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ORIGINAL ARTICLE
Year : 2015  |  Volume : 10  |  Issue : 2  |  Page : 106-111

Chlorhexidine monotherapy with adjunctive topical corticosteroids for acanthamoeba keratitis


Eye Research Center, Farabi Eye Hospital, Tehran University of Medical Sciences, Tehran, Iran

Correspondence Address:
Bahram Bohrani Sefidan
Eye Research Center, Farabi Eye Hospital, Tehran University of Medical Sciences, South Kargar Street, Qazvin Square, Tehran 13366
Iran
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Source of Support: Nil., Conflict of Interest: None


DOI: 10.4103/2008-322X.163782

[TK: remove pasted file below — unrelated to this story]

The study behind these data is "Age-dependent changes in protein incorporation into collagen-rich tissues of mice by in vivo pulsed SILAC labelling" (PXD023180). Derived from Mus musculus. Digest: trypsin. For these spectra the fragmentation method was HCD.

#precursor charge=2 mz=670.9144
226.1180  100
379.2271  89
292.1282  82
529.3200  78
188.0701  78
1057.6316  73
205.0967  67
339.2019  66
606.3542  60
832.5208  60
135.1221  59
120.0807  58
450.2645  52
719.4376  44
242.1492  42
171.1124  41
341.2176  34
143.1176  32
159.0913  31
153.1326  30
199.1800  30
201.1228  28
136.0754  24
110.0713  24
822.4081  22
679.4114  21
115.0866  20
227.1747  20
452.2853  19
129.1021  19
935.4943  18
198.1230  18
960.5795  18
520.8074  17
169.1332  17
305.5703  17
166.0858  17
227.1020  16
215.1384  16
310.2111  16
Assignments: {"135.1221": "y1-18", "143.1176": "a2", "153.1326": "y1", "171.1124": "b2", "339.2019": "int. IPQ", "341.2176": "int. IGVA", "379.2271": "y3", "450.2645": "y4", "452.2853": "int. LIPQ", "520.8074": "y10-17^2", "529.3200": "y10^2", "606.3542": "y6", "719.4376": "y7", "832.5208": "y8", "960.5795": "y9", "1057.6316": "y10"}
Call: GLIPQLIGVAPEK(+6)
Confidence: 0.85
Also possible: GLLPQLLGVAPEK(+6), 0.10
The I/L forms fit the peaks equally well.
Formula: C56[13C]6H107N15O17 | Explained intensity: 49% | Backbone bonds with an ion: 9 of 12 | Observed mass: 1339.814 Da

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Purpose: To assess the efficacy of chlorhexidine monotherapy for Acanthamoeba keratitis, and to determine the therapeutic outcomes of concomitant topical corticosteroids. Methods: In this prospective interventional case series, 31 eyes of 31 patients with Acanthamoeba keratitis (AK) were treated with chlorhexidine 0.02% as monotherapy, from April 2010 to April 2011. The diagnosis of AK was made based on clinical manifestations and positive confocal microscopic (confoscan 3.4, Nidek Co. Ltd., Gamagori, Japan) results. We report the percentage of a favorable clinical response within two weeks of initiating treatment, worsening of the infection while receiving chlorhexidine, recovery of visual acuity (VA), duration of treatment with chlorhexidine and corticosteroids, necessity for addition of other anti-Acanthamoeba agents, presence of corneal scar at the end of the treatment, and need for penetrating keratoplasty (PK). Results: Two weeks after initiation of chlorhexidine, improvement in signs and symptoms was observed in 26 (83.9%) patients but 3 eyes required the addition of propamidine. After initial improvement in one patient, the infection worsened, necessitating the addition of Polyhexamethylene Biguanide (PHMB) and propamidine. A total of 26 (83.9%) patients received topical corticosteroids with mean duration of 65.8 ± 45.1 days. In 22 (71%) eyes, final visual acuity was≥0.80. Improved VA occurred in 29 eyes (93.5%). Optical PK was considered in 3 (9.7%) eyes and a corneal scar developed in 8 (25.8%) eyes. Conclusion: Chlorhexidine is effective for monotherapy in AK and could be a good choice for initiating treatment. After the initial response to anti-Acanthamoeba agents, corticosteroids can be used as adjunctive therapy depending on the clinical condition.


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